Junaid Nabi: Can addressing the spiritual needs of patients help us deliver high quality end of life care?

Should doctors only engage in conversations about life, death, and dying when it pertains to clinical matters? Or is spiritual care part of a physician’s duties?

junaid_nabi“In the last moments of her life, my mother was not worried about whether her chemotherapy was working or not, but whether her life had meaning.”

A moment of silence followed the young man’s admission of how his mother felt in the last few days of her life. He was invited as a guest speaker to a seminar on spirituality and healing in medicine—a Harvard Medical School course designed to engage young healthcare providers in their role in the last transition of life: from sickness to death.

Should doctors only engage in conversations about life, death, and dying when it pertains to clinical matters? Or is spiritual care part of a physician’s duties? And, if it is, can physicians utilize this understanding of their patients to enhance the quality of end of life care?

More than 80% of the world’s population is religiously affiliated; in addition, the same survey revealed that among the 16% of those that don’t identify with any religious doctrine, many still report holding some form of spiritual belief. In the US, for instance, the Pew Research Center reported that more than three quarters of the population identify themselves as religious, with 53% of adults considering religion or spirituality an important aspect of their lives.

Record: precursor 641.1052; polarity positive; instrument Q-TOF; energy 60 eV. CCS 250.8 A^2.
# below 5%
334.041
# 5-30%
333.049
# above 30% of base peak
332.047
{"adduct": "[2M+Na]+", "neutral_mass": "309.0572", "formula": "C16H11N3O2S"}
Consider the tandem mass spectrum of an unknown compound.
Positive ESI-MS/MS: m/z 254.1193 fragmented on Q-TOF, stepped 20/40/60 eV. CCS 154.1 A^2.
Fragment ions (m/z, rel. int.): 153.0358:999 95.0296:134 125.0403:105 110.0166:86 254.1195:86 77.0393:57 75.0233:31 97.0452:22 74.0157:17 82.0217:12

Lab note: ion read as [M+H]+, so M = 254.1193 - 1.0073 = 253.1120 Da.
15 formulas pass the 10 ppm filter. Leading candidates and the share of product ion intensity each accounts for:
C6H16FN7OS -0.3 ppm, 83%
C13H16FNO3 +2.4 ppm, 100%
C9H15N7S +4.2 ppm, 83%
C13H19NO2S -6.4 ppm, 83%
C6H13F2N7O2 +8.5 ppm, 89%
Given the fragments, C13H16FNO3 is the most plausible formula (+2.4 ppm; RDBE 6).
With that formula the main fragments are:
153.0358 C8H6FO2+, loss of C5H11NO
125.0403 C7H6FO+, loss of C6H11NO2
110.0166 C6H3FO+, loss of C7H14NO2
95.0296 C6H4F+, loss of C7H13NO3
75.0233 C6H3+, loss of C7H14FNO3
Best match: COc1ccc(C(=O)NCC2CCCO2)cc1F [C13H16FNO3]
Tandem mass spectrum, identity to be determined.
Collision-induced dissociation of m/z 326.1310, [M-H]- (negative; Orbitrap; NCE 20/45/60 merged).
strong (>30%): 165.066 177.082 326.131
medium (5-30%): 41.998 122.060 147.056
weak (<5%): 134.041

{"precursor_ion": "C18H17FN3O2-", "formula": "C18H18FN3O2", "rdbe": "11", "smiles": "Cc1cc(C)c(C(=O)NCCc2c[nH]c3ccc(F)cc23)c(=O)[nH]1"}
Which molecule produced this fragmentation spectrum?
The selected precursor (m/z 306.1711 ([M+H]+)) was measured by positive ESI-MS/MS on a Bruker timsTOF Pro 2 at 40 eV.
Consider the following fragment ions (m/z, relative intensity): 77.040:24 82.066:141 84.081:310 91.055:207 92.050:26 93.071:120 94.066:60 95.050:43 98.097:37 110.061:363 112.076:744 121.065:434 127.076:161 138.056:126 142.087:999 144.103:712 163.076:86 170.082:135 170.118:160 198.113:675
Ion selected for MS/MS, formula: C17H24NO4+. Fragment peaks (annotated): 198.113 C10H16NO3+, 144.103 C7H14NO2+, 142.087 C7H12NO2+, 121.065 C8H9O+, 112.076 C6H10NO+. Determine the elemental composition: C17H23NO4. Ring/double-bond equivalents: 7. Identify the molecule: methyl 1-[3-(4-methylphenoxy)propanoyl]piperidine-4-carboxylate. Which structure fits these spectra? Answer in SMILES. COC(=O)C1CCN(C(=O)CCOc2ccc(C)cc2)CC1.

After years spent immersing ourselves in scientific inquiry, and using evidence based medicine for each intervention in a management plan, it is easy to forget that many of our patients place a significant amount of trust in—and derive comfort from—faith, religion, or spirituality. Indeed, research in this area has revealed that patients reported dissatisfaction with the quality of care they received when their attending doctors did not enquire as to what their spiritual needs were or discuss what dying might be like.

It is important to recognize that spirituality does not necessarily mean affiliation to a particular religious doctrine; as corroborated by Pew surveys, it can also mean patients having a set of beliefs that help them find meaning and purpose in life and achieve peace at the end of it.

One of the most important tenets of high quality medical care is the provision of comfort, so when physicians fail to address their patients’ spirituality, an important opportunity is lost. Addressing this need doesn’t have to mean taking part in lengthy theological discussions: just keeping an open mind during conversations and exploring what spirituality means to your patient is a good start. For example, by asking questions such as “What can we do to support your spiritual needs?” Meeting this need doesn’t always take the form of doctor-patient dialogue either—it can be purely practical and involve making sure patients have access to certain resources. For example, by offering chaplaincy services or even just the provision of books or music to help patients during the end of their lives.